Compared with traditional organic fluorescent dye molecules, the emission spectrum of quantum dots is very narrow and has no tailing, which reduces the overlap of the emission spectrum of the donor and the acceptor and avoids mutual interference; due to the wide spectral excitation range of quantum dots, When it acts as an energy donor, the excitation wavelength can be selected more freely, and the direct excitation of the energy acceptor can be avoided to the greatest extent; by changing the composition or size of the quantum dot, it can emit light of any wavelength in the visible light region, That is to say, it can act as an energy donor for any chromophore whose absorption spectrum is in the visible region, and ensures a good overlap between the emission wavelength of the donor and the absorption wavelength of the acceptor, and increases the resonance energy transfer efficiency. )
Taking two mutants of GFP, CFP (cyan fluorescent protein) and YFP (yellow fluorescent protein) as examples, the principle is briefly explained: the emission spectrum of CFP and the absorption spectrum of YFP are quite overlapped. Excited by the absorption wavelength, the chromophore of CFP will resonantly transfer energy to the chromophore of YFP with high efficiency, so the emission fluorescence of CFP will weaken or disappear, and the main emission will be the fluorescence of YFP. The energy conversion efficiency between two chromophores is inversely proportional to the 6th power of the spatial distance between them, and is very sensitive to the change of spatial position. For example, to study the interaction between two proteins a and b, a fusion protein can be constructed according to the principle of FRET. This fusion protein consists of three parts: CFP (cyan fluorescent protein), protein b, and YFP (yellow fluorescent protein).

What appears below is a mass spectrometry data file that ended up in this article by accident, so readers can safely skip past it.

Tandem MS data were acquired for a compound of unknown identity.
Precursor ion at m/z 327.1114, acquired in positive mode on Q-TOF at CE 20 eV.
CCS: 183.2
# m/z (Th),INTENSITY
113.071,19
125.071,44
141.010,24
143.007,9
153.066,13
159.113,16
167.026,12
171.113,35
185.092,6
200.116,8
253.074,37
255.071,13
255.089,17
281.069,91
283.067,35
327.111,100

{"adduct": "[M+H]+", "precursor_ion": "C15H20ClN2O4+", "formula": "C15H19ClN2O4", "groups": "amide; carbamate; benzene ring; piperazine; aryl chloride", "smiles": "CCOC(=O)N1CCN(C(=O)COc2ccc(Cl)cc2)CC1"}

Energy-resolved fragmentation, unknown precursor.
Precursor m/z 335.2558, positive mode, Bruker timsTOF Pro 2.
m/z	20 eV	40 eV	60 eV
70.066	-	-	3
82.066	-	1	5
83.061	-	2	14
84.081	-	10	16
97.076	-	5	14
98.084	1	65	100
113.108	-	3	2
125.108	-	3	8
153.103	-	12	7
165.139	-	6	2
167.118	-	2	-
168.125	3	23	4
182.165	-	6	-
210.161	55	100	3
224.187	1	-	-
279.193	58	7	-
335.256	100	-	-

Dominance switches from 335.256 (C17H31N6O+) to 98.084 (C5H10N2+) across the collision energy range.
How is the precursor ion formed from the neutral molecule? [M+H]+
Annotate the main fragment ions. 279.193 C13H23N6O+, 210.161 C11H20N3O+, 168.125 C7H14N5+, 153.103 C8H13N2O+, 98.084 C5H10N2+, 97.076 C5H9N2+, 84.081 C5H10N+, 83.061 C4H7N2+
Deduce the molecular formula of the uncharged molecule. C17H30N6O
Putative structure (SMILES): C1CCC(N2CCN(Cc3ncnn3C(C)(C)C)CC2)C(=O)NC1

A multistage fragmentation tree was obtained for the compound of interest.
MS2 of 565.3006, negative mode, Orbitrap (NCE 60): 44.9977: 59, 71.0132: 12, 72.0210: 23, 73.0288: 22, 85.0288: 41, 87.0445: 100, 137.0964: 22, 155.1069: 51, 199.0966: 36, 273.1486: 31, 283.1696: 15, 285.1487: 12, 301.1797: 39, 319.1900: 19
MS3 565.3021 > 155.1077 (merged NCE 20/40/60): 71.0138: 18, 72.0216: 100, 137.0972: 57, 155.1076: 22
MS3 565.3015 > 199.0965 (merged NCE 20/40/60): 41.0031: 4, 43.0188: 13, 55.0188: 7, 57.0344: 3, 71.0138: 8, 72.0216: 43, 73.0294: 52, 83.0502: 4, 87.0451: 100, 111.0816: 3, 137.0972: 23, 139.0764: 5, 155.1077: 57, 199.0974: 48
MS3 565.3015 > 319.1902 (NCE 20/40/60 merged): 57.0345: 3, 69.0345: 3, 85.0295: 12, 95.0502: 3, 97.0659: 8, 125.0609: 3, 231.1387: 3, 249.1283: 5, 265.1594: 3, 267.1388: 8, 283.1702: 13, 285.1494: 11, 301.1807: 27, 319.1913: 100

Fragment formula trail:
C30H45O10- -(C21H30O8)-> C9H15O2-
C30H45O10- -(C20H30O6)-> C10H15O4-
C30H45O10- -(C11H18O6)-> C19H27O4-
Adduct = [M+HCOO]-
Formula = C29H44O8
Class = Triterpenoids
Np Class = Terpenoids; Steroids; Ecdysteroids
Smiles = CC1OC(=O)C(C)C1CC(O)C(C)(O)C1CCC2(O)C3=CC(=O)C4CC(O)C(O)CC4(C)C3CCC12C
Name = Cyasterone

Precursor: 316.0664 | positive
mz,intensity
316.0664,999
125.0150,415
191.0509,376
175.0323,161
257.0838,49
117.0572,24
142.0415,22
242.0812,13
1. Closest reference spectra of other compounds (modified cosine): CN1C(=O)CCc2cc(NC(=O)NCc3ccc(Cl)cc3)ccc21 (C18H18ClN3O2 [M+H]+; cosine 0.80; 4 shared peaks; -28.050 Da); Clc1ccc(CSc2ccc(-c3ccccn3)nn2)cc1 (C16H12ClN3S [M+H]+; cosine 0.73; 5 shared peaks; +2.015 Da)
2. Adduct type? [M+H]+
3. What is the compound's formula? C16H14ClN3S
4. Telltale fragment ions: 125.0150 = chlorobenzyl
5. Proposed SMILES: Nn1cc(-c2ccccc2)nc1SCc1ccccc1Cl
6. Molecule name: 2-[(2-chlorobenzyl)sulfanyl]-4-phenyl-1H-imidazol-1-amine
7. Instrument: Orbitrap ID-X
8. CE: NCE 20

The CFP absorption wavelength of 433 nm was used as the excitation wavelength, and the experiment was dexterously designed so that when the proteins a and b did not interact, CFP and YFP were far apart and could not undergo fluorescence resonance energy transfer. Therefore, the emission wavelength of CFP was detected at 476 nm. Fluorescence; however, when protein a and b interact, the conformational change of protein b due to the action of protein a causes CFP and YFP to be sufficiently close to undergo fluorescence resonance energy transfer. At this time, the emission wavelength of YFP is detected at 527 nm. Fluorescence. The gene encoding the fusion protein is expressed in cells by transgenic technology, so that the protein-protein interaction can be studied under the physiological conditions of living cells.
II. the application of FRET technology
With the deepening of life science research, the research on the mechanism of various life phenomena, especially the protein-protein interaction in cells, has become particularly important. In order to achieve major breakthroughs in research in these areas, technological progress is essential.
The continuous development of some traditional research methods provides extremely favorable conditions for the study of protein-protein interactions, but at the same time, these research methods also have many defects: such as yeast two-hybrid, phosphorylated antibodies, immunofluorescence, radiolabeling, etc. The premise of the application of the method is to break cells or cause damage to cells, and it is impossible to conduct dynamic research on intracellular protein-protein interactions in real time under the physiological conditions of living cells. The application of FRET technology combined with genetic engineering and other technologies just makes up for this defect. The following is the specific application of FRET technology in related life science fields.